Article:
Hardenbergia, Member of the Pea Family

Hardenbergia, Member of the Pea Family

Daffodils, Pomegranates and Wordsworth

DSC_0039I was feeling a little blue yesterday, so what better way to bring cheer than flowers. Yellow flowers really brighten a room, especially in the middle of January.  Further, nothing says “spring is coming!” like daffodils.

The small potted bulbs were an impulse purchase, but I bought them without remorse. (Okay I’m a bit remorseful that I left a Weight Watchers meeting and bought dark chocolate-covered pomegranate seeds, but it was the daffodils I went in for.)  I lost weight so why wouldn’t I celebrate with a bit of heart-healthy dark chocolate?

I digress.

Daffodils (narcissus) originated in Spain and Portugal, though it was Holland that perfected the bulb trade.  According to American Meadows  “over nine billion flower bulbs are produced each year in Holland, and about 7 billion of them are exported, for an export value of three-quarters of a billion dollars. According to the Netherlands Flower Bulb Information Center, the USA is the biggest importer of Dutch bulbs.”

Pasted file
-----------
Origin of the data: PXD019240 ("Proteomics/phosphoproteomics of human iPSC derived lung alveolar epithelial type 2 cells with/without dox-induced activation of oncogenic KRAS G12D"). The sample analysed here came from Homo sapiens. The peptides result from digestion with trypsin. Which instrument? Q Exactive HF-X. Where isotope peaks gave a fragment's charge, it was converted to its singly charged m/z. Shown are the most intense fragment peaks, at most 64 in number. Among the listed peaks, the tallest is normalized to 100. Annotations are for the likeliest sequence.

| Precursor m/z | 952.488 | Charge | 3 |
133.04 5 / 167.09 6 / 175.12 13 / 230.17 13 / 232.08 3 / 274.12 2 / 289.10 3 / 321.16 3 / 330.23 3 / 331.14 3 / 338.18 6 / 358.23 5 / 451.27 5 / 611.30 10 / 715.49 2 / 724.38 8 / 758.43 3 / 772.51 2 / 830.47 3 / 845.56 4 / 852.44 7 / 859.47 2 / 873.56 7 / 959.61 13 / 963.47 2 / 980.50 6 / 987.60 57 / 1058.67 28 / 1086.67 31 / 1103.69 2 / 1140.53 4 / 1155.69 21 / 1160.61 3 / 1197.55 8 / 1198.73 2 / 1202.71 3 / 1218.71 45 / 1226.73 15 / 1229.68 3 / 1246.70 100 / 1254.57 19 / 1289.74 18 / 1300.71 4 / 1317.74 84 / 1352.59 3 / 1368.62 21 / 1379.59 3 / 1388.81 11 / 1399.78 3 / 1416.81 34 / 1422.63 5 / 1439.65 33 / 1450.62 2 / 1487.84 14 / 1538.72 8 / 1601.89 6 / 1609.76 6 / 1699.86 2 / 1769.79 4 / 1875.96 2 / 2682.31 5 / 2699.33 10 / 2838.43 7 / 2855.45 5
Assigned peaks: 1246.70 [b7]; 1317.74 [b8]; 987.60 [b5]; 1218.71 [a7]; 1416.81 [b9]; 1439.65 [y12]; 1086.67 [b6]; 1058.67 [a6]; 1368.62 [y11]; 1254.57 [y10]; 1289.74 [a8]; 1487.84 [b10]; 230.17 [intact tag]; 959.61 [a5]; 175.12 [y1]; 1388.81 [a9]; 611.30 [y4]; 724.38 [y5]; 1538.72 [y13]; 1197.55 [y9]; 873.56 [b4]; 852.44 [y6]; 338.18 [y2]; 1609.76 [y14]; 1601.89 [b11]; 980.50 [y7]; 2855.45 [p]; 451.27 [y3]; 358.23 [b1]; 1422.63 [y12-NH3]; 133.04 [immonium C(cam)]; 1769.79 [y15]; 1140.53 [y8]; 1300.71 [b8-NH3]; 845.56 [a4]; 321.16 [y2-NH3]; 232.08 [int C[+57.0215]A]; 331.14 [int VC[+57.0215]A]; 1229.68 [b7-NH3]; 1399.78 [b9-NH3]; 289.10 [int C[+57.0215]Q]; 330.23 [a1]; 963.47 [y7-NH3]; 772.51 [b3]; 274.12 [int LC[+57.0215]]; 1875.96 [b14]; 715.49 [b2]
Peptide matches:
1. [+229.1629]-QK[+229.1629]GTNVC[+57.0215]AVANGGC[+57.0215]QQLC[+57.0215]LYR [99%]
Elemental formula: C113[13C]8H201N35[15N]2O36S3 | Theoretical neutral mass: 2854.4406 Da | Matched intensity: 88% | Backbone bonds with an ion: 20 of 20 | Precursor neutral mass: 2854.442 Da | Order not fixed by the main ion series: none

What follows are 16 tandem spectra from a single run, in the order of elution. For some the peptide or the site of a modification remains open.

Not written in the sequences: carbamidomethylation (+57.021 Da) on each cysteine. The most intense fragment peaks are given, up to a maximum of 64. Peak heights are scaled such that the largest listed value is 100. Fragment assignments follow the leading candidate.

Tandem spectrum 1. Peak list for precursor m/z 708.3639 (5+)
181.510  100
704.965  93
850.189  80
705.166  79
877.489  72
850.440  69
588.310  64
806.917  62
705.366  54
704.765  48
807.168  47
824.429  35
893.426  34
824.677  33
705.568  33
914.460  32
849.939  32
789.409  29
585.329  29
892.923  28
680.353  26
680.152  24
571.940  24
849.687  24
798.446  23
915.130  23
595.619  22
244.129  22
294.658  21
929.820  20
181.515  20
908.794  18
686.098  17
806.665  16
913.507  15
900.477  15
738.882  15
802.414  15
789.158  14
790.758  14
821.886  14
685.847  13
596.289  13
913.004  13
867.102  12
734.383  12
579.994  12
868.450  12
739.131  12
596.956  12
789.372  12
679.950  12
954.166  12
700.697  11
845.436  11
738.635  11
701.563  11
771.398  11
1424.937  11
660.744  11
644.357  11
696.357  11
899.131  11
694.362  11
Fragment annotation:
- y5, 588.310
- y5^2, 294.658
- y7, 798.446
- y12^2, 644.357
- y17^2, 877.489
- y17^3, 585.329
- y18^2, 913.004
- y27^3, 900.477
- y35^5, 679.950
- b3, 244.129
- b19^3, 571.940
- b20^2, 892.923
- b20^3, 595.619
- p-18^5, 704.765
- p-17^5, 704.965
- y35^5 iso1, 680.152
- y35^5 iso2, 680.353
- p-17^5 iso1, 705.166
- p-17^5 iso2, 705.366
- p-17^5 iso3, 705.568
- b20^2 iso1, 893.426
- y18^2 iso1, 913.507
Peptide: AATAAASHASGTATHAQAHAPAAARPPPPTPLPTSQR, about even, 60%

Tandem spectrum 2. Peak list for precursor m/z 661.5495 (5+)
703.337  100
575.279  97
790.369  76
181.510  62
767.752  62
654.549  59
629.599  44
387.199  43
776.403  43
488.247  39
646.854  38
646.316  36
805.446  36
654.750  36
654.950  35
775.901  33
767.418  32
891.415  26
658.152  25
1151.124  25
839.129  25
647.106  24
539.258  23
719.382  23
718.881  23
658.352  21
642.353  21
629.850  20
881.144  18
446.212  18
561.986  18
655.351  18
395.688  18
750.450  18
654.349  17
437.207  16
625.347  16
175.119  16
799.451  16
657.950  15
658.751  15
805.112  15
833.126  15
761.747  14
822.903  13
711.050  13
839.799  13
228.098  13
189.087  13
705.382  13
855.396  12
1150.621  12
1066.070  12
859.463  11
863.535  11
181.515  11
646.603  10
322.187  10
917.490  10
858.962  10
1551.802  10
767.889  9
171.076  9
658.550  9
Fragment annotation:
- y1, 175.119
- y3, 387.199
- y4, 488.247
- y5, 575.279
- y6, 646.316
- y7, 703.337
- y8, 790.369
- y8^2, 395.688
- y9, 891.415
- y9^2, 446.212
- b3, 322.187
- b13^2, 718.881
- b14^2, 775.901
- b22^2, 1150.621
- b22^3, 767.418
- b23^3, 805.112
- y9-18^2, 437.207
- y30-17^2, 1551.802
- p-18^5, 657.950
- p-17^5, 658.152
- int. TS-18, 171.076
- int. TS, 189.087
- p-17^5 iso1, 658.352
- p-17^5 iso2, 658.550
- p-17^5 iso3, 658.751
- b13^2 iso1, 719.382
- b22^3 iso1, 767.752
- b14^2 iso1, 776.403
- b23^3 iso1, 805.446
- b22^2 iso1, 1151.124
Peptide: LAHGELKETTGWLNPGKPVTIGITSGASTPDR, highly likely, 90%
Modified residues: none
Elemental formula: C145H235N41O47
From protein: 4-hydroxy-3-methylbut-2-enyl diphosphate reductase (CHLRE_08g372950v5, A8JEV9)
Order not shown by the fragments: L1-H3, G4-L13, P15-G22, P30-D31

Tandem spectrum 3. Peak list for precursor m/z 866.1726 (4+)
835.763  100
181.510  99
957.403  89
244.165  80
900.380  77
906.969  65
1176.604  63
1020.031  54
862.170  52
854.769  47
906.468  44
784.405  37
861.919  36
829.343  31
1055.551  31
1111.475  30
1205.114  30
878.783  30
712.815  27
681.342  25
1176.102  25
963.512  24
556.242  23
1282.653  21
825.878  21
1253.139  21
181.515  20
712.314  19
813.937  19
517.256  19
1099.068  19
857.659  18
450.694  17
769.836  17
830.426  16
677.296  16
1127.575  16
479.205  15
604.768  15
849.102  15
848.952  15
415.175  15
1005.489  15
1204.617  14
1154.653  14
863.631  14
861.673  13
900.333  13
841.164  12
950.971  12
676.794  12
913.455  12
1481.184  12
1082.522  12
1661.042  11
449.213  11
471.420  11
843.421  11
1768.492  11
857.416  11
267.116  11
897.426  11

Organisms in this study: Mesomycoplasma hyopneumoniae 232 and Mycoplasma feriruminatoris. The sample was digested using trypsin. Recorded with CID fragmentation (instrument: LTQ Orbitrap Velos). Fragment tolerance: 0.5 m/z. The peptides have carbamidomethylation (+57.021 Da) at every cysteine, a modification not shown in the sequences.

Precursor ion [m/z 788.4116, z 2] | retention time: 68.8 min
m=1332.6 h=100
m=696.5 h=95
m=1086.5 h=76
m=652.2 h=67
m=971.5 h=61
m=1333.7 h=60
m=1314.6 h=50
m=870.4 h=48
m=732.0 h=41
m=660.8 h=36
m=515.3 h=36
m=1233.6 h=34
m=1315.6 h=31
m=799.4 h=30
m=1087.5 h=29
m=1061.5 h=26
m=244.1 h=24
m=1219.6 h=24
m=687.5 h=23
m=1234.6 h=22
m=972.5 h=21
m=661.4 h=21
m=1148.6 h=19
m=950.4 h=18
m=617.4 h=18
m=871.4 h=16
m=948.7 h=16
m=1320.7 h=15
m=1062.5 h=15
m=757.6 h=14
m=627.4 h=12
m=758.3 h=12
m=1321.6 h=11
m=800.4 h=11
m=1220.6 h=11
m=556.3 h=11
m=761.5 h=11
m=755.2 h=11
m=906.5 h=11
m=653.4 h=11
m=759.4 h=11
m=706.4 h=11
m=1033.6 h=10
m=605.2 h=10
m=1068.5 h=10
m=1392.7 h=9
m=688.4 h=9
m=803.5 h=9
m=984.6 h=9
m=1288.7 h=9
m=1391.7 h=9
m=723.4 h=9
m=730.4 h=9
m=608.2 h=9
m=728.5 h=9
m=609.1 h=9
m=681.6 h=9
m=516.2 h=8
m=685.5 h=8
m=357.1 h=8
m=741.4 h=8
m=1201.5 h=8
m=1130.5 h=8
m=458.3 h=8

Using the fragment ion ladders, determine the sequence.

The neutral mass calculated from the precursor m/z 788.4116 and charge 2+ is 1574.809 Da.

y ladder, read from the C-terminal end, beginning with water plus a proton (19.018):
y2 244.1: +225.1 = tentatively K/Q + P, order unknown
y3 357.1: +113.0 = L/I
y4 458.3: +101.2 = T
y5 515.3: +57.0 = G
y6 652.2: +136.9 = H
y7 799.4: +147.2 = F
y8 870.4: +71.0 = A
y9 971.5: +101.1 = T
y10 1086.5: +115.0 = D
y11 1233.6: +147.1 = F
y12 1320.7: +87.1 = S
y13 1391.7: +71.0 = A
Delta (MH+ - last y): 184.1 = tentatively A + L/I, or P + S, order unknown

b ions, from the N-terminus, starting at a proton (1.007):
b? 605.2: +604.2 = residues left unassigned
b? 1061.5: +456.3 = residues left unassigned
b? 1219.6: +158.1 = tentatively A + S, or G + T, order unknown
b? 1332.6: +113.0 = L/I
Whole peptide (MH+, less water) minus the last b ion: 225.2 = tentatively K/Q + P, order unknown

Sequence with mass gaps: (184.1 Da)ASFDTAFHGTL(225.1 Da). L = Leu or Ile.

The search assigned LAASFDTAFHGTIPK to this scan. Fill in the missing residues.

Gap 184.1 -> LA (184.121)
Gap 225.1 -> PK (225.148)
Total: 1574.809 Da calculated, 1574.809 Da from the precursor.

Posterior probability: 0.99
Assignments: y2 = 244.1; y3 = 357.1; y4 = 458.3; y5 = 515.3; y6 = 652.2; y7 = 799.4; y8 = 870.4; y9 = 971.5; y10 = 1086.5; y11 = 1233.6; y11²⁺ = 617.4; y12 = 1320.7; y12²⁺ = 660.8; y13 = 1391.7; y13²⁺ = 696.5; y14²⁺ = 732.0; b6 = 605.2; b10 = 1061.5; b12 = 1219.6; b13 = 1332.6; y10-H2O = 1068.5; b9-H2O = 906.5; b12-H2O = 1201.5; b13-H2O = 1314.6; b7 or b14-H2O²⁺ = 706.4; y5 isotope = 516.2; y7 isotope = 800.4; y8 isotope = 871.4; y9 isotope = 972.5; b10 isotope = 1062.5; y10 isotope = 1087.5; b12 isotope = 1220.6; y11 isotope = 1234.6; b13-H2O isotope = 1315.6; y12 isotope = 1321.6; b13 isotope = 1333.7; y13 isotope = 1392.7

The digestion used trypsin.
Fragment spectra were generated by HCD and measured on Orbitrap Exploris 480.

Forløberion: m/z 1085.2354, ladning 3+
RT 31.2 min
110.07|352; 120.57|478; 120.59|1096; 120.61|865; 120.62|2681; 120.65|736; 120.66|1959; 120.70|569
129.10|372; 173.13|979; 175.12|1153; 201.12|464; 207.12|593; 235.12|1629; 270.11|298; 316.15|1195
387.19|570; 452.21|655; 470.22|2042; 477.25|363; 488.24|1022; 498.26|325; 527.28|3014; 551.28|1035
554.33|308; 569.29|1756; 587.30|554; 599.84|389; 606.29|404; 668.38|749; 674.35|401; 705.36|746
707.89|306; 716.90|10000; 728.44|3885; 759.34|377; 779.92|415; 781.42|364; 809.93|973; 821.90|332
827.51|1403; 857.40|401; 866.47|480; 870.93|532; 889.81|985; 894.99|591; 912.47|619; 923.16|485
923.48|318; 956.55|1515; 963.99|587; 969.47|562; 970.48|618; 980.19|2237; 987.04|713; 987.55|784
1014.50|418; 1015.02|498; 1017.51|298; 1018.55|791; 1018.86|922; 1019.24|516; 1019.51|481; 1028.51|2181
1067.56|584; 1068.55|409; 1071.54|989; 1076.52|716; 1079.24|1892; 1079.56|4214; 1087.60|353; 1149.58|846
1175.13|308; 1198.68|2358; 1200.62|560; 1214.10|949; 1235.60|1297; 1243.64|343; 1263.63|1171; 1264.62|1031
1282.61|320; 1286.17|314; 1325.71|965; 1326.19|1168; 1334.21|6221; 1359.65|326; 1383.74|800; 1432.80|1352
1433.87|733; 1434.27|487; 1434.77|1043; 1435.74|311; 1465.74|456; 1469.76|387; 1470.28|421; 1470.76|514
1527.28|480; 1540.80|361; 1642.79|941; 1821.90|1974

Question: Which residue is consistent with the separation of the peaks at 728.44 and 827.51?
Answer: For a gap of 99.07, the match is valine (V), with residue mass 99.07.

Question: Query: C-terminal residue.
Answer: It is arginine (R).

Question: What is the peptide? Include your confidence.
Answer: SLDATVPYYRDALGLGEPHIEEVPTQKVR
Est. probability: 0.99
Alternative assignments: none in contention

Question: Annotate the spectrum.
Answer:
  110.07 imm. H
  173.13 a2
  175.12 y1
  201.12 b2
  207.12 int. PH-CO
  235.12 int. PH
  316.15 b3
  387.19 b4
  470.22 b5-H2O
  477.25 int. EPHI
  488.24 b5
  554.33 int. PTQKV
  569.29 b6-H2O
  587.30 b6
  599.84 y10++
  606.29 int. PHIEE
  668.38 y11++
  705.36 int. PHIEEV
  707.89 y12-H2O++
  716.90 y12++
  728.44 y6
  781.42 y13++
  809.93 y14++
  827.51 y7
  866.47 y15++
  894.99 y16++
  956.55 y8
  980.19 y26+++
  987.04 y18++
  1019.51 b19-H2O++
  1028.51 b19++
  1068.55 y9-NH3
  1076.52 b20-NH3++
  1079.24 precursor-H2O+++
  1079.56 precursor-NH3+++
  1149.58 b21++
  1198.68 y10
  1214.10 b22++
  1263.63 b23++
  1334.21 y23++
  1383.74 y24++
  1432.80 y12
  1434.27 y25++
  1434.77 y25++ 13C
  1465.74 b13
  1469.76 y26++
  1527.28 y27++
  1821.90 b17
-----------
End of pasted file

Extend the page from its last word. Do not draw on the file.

I guess I’m not the only flower-lover making impulse purchases! William Wordsworth says it best:

And then my heart with pleasure fills,
And dances with the daffodils.

daffodilsDaffodils, by William Wordsworth

I wandered lonely as a cloud
That floats on high o’er vales and hills,
When all at once I saw a crowd,
A host, of golden daffodils;
Beside the lake, beneath the trees,
Fluttering and dancing in the breeze.

Continuous as the stars that shine
And twinkle on the milky way,
They stretched in never-ending line
Along the margin of a bay:
Ten thousand saw I at a glance,
Tossing their heads in sprightly dance.

The waves beside them danced; but they
Out-did the sparkling waves in glee:
A poet could not but be gay,
In such a jocund company:
I gazed–and gazed–but little thought
What wealth the show to me had brought:

For oft, when on my couch I lie
In vacant or in pensive mood,
They flash upon that inward eye
Which is the bliss of solitude;
And then my heart with pleasure fills,
And dances with the daffodils.